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Elvis & The Jordanaires


Everyone told the Jordanaires to "Get it while they can," because that "boy" won't be around for long!

 But the writing was on the wall, Gordon Stoker said, "I heard him do 'Any way you want me,' our first day in the studio and I just knew."

Elvis was a big fan of The Jordanaires long before they were a fan of his, but a real friendship was struck right from the first meeting.




"Hi, I'm Elvis Presley," the humble (now known world wide) singer said, as he reached out to shake the hand of the newest member of The Jordanaires, Ray Walker.

"I know who you are," Ray said, "I'm Ray Walker."


To that Elvis chucked and replied, "And I know who you are too," solidifying their new friendship with a handshake.

Though the members of the Jordanaires had changed over the years--Bob Money to Gordon Stoker,Hugh Jarrett for Ray Walker--the Jordanaires had been staple figures at in Elvis' recording studio from the start.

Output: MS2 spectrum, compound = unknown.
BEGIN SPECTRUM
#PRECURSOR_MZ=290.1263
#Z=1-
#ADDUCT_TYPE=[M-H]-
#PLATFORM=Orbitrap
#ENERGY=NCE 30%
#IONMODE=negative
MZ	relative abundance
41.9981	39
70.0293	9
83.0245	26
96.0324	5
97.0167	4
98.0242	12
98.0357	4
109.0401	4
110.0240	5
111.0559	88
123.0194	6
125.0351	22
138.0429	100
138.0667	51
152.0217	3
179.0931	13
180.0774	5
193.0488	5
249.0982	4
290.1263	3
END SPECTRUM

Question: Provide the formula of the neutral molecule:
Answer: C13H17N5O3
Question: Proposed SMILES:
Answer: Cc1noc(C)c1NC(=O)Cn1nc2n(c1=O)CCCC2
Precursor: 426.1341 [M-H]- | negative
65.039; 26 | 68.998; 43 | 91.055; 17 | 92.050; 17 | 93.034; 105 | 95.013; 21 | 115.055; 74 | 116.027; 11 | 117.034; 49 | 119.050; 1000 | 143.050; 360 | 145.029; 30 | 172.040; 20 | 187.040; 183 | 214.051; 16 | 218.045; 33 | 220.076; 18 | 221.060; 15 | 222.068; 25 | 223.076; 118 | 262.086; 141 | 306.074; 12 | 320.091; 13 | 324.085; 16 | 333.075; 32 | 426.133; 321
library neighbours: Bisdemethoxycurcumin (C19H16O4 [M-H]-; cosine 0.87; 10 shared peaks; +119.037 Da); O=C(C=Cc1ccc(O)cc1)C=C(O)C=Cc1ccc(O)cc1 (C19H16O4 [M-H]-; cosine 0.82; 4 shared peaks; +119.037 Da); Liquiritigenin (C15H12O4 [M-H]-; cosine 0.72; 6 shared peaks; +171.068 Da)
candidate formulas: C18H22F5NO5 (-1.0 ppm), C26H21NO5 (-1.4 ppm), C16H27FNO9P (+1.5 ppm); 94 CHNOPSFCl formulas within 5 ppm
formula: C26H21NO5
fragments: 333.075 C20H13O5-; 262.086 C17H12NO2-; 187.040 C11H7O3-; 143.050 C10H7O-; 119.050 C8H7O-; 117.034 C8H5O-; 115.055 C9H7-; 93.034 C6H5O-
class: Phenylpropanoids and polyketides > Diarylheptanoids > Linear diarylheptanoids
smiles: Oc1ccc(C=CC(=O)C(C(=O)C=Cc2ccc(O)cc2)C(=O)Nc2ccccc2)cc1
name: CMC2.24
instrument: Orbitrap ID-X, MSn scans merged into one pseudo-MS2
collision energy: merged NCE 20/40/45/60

Elvis had met the group while on tour with Edie Arnomd in 1954 he had told them when he got a recording contract he would request them to be on his records--and that he did!

To us fan's, one cannot think of Elvis in then 50's without hearing The Jordanaires somewhere in the mix. From Ray Walker's "No, No, No's" in Big Hunk to "Now and then, there's a fool such as I," they added their own brand of greatness to Elvis' rising star.

Even years later, throughout the 70's, the new members of Elvis' back up vocals--JD Sumner and The Stamps--would have to learn the parts that Elvis and The Jordanaires hand crafted so many years ago.

When Elvis asked Ray Walker, "Can you sing No-No-No at the very start," of Big Hunk, little did we all know JD would be next in line to carry on the tradition because, lets face it, without the No-No-No the song just wouldn't be the same. And it gives me a warm giggle whenever I hear JD sticking to the arrangement that proved Elvis was indeed in charge in every studio session he attended.

Art was created whenever The Jordanaires joined Elvis, "We taught him the lyrics of 'How Great Tho Art,' before that he did not really know the song. The Jordanaires toured the gospel quarted for many years and bonded with Elvis over his love of gospel

This week Dan and I (TL) cannot be more thrilled to be spining nothing-but the creative energy put down by these fine Legends of music.

The music will span from the early 50's right up to the last song The Jordanaires ever did with Elvis on the great "Love Letters" sessions from 1971.

Tune in and hear all thus great music, starting this weekend and all week long on BLUE SUEDE CONNECTION.

Thank you for listening!
Patricia Garber